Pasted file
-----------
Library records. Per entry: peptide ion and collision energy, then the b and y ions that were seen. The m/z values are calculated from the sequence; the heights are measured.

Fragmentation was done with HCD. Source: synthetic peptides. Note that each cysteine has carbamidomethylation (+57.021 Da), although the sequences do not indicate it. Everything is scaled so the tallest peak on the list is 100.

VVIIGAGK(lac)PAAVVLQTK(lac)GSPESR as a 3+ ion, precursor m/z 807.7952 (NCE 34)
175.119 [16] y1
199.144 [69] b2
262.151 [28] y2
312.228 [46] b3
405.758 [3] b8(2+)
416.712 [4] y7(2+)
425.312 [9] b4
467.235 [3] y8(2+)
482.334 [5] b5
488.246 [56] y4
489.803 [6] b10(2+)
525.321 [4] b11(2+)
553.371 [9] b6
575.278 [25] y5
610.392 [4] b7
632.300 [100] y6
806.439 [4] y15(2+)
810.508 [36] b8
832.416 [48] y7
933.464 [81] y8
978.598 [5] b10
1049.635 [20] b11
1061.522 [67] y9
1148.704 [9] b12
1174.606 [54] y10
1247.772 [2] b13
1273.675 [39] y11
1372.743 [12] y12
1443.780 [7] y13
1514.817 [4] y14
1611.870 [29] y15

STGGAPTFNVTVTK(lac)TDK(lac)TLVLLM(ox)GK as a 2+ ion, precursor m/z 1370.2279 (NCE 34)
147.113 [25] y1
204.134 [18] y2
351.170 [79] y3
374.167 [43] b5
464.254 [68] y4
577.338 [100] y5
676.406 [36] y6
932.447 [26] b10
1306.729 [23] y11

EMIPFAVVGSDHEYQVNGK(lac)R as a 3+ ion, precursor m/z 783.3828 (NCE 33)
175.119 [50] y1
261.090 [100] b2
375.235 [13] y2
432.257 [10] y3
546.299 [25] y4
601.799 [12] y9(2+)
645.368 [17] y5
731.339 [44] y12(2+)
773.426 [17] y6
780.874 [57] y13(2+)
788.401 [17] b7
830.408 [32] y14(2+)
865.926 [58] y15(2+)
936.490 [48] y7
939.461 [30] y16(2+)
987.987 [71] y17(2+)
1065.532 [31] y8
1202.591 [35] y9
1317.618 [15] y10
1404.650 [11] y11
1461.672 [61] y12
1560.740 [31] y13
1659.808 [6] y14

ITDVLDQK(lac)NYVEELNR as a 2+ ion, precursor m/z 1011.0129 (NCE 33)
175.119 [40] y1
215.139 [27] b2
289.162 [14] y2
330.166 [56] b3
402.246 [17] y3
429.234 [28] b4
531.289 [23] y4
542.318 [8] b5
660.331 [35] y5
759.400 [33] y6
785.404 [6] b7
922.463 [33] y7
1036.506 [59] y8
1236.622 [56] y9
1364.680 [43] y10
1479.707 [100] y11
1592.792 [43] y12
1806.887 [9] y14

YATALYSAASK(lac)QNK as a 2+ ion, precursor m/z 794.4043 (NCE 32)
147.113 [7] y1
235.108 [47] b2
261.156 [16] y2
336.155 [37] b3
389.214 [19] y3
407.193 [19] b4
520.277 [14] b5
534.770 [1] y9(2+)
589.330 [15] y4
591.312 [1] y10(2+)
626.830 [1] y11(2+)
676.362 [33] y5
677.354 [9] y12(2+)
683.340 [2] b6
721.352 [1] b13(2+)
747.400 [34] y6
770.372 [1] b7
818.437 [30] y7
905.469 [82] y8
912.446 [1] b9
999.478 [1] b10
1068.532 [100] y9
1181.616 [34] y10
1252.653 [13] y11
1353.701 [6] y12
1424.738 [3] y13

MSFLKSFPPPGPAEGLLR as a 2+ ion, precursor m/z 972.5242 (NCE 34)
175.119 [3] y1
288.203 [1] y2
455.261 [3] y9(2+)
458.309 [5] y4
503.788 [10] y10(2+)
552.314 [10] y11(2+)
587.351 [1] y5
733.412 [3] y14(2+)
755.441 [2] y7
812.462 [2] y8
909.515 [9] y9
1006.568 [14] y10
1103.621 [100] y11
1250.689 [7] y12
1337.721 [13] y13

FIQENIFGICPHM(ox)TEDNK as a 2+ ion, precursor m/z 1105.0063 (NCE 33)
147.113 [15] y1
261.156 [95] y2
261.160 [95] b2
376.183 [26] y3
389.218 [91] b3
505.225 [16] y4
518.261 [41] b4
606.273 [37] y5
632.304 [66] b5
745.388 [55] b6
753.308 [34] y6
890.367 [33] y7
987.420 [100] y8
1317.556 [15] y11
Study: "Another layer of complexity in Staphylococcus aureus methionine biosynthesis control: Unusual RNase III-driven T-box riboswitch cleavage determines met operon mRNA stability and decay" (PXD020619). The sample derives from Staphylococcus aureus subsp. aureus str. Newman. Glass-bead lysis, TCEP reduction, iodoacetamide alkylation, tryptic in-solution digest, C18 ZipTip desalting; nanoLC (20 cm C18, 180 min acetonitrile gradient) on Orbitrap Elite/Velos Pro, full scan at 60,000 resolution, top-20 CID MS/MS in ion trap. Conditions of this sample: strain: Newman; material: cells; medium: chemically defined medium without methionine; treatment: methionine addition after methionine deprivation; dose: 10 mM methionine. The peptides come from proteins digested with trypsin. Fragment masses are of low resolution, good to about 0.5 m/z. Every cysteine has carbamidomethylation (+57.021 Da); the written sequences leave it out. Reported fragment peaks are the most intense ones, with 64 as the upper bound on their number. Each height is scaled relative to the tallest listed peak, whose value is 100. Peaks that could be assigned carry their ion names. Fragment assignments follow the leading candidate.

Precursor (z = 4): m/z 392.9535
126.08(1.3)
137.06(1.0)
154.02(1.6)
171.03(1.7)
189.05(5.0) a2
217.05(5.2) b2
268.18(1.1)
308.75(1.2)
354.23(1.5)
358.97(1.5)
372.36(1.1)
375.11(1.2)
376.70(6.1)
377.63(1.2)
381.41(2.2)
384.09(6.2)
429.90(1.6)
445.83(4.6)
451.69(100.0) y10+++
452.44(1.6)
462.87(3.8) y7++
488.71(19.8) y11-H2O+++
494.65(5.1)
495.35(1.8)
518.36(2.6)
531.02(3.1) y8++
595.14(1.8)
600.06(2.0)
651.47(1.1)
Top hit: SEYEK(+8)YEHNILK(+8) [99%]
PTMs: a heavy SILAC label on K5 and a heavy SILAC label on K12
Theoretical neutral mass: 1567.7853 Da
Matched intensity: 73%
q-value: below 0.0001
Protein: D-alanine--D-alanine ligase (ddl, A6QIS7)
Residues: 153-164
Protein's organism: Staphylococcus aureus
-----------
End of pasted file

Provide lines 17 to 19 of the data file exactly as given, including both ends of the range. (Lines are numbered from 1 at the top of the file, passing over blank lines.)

575.278 [25] y5
610.392 [4] b7
632.300 [100] y6